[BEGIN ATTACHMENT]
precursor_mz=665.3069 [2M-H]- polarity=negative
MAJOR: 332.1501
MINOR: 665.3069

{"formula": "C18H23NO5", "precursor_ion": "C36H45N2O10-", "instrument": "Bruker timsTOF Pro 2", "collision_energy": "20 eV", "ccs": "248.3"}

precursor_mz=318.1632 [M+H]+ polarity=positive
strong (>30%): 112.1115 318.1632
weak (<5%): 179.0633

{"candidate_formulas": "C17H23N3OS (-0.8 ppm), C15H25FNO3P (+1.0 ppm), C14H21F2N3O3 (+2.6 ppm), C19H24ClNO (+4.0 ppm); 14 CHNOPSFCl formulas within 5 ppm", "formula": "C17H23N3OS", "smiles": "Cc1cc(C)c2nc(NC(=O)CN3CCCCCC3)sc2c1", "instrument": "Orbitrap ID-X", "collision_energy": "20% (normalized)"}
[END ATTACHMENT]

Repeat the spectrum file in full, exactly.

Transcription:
precursor_mz=665.3069 [2M-H]- polarity=negative
MAJOR: 332.1501
MINOR: 665.3069

{"formula": "C18H23NO5", "precursor_ion": "C36H45N2O10-", "instrument": "Bruker timsTOF Pro 2", "collision_energy": "20 eV", "ccs": "248.3"}

precursor_mz=318.1632 [M+H]+ polarity=positive
strong (>30%): 112.1115 318.1632
weak (<5%): 179.0633

{"candidate_formulas": "C17H23N3OS (-0.8 ppm), C15H25FNO3P (+1.0 ppm), C14H21F2N3O3 (+2.6 ppm), C19H24ClNO (+4.0 ppm); 14 CHNOPSFCl formulas within 5 ppm", "formula": "C17H23N3OS", "smiles": "Cc1cc(C)c2nc(NC(=O)CN3CCCCCC3)sc2c1", "instrument": "Orbitrap ID-X", "collision_energy": "20% (normalized)"}